“Ask not what your country can do for you…ask what you can do for your country.”  These were the words spoken by President John F. Kennedy on September 5, 1960 during a speech in Detroit, Michigan.  Though, at the time, the President was referring to the “New Frontier” of space, this popular phrase has been applied to nearly all aspects of patriotism (“Kennedy’s New Frontier”).  From paying taxes to starting a business, the betterment of the United States has always been a deep-seeded value of Americans.  Unfortunately though, this goal has sometimes clashed with a separate value geared toward self-improvement: the American Dream.  In a recent United States Army Reserve commercial titled “Where Can…,” writers play on these aspects of American culture, showing that the two values can sometimes be one in the same.  By winning over the hearts and minds of the audience, wiping away negative connotations, and playing to the American sense of pride in one’s country and honor for self-sacrifice, “Where Can…” shows civilians that they can heroically serve their country without the sacrifice of a successful life.

The first challenge of “Where Can…” was to show civilians that a career in the United States Army Reserve would not have to mean putting their lives on hold.  In the commercial, both a marketing administrator and a doctor are shown trading in their work clothes for the uniform of a soldier.  During the transition, the commercial asks the audience “Where can a marketing administrator be a watercraft engineer?” and “Where can a doctor serve his community while also treating patients around the world?” (U.S. Army).  Each of these questions shows the audience that the man and woman supposedly switching careers are actually performing the same tasks they would during their current jobs.  Neither had to give up doing what he or she loved, nor do the positions appear any less rewarding than the originals.  The commercial continues by showing a student placing a helmet on his head while asking “Where can a student stay in school while expanding his education beyond the classroom?” (U.S. Army).  This statement continues to bolster the idea that the Army Reserve is not the end of a journey, but the beginning.  As the commercial draws to a close, the narrator finalizes the capturing of the audiences mind with the statement that “In the U.S. Army Reserve you’ll find the strength to develop new skills and gain an edge to get ahead” (U.S. Army).  Overall, the words of the commercial are a key rhetorical tool for the writers.  By appealing to the logos of the audience, the U.S. Army Reserve shows that it can open doors to new possibilities and give recruits an advantage over competitors in any career field.  This idea coincides with the American Dream by making the audience feel as though they themselves would greatly benefit from a career in the military while still contributing to the betterment of the United States by making a difference as a soldier.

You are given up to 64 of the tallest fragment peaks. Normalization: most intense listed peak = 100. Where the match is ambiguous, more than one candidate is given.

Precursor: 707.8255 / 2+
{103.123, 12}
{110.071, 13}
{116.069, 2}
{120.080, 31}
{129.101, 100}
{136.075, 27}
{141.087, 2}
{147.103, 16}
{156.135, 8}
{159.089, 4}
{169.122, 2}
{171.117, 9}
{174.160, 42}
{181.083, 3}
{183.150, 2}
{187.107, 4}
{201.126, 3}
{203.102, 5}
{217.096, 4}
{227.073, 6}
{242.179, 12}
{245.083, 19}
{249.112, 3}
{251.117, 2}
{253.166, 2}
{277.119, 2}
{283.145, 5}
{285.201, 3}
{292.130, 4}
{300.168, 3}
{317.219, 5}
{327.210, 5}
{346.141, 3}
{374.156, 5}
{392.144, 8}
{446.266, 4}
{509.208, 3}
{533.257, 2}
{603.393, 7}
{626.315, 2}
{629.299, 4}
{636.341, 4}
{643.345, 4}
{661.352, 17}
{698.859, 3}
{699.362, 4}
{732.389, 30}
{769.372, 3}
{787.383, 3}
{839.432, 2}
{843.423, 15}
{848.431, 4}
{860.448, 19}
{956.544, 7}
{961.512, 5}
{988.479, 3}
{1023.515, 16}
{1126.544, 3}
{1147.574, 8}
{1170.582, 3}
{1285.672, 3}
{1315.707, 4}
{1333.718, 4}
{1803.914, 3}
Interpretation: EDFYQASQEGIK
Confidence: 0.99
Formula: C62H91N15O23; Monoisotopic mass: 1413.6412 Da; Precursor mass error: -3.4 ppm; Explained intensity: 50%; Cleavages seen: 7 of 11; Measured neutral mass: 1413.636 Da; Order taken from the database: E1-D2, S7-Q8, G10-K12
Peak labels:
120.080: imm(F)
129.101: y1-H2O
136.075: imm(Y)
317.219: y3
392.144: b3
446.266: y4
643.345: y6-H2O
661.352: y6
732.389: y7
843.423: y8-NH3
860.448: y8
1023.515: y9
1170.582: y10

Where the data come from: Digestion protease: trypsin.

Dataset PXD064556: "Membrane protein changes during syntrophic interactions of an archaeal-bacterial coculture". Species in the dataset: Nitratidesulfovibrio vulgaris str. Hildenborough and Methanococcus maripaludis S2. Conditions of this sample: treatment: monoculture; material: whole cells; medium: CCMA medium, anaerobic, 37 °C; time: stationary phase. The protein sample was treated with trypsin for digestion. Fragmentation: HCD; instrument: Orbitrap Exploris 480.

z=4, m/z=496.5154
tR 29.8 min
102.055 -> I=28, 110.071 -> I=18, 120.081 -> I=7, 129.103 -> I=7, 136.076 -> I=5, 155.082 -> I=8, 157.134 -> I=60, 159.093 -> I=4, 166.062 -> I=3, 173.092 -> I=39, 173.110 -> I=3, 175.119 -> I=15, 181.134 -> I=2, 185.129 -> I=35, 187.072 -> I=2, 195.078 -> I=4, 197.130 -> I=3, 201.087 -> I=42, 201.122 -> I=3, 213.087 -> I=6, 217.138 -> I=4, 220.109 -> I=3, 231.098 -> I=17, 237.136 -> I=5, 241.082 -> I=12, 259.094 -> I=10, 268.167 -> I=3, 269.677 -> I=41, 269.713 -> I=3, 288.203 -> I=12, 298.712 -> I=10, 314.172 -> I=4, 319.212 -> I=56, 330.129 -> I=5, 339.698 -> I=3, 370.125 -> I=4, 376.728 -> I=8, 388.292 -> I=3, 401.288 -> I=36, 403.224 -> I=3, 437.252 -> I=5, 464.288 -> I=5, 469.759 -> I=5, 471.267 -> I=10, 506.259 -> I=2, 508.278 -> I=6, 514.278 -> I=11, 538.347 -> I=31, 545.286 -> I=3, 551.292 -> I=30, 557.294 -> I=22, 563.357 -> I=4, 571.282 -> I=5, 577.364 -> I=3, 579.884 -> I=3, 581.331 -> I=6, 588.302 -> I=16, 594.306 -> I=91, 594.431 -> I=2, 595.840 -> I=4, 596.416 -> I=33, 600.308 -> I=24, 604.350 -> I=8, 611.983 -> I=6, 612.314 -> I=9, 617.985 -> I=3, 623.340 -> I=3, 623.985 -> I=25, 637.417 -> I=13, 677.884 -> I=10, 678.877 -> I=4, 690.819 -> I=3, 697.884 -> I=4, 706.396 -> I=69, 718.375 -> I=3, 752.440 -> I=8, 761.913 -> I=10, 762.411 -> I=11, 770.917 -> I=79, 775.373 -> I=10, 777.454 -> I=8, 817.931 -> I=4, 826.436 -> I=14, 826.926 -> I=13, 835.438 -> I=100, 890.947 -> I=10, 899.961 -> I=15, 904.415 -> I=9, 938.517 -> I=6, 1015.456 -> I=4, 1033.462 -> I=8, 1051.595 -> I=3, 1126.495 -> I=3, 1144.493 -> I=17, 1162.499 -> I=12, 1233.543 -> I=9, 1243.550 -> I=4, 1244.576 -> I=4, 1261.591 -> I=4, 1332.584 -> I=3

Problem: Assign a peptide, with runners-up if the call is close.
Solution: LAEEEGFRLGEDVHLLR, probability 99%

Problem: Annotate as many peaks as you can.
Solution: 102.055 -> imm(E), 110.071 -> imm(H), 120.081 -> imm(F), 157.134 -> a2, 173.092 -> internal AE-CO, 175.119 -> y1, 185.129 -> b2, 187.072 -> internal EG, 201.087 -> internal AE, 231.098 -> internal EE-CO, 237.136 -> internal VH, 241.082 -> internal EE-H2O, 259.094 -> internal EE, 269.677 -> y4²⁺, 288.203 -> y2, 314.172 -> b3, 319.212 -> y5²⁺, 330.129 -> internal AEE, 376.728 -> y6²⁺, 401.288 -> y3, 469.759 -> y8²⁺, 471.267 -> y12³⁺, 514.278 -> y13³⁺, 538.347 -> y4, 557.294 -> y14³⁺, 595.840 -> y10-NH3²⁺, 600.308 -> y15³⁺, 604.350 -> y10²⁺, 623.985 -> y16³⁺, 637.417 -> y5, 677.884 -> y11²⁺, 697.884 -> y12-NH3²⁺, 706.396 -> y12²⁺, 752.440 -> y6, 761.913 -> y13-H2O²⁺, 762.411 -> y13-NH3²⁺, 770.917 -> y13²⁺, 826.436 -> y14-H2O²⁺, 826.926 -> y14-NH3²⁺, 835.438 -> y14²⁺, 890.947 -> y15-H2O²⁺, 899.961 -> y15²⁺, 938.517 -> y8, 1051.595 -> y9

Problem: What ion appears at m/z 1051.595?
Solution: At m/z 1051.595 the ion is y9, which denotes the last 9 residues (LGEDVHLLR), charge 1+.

The U.S. Army Reserve, however, could not simply state these facts to the audience and gain the same level of success.  Instead, the writers had to elicit trust from the audience.  This is done in several different, yet very subtle ways contributing to the ethos displayed in the advertisement.  First, the characters chosen for the commercial were not selected at random.  A marketing administrator- a highly elite member of the business class- and a doctor- an extremely prestigious member of society- both embody people of stature in the community.  The characters remain relatable to the audience, for they exist as hard-working everyday Americans, but they also convey a sense of authority in their respective fields.  The commercial essentially tries to show that if civilians with careers as prestigious as these are willing to make the switch to a uniform, why would anyone, regardless of their own career, say no?   The characters are also made to be diverse (a Caucasian female marketing administrator and an African American male doctor) to broaden the scope of the commercial’s audience, making it relevant to any American regardless of gender, skin color, or ethnic background.  The next appeal to the audience is done so using a celebrity endorsement.  The narrator of the commercial, Gary Sinese, holds an incredible ethos.  With roles in Apollo 13 and CSI: New York, Sinese has shown affluence in film and television for years.  However, for this particular commercial, Sinese’s role as Lieutenant Dan Taylor in the famous film Forrest Gump makes the audience more inclined to listen (“Forrest Gump (1994) Full Cast and Crew”).  Though Sinese was never a solder in Vietnam and could never relate to veterans on the subject of true battle, Sinese’s role as a soldier gives viewers an unconscious trust towards his words.  Despite the fact that Gary Sinese has never been and never will be a member of the United States Army Reserve, his mere endorsement of their cause is enough to grab the attention of viewers and hear out just what the commercial is trying to say.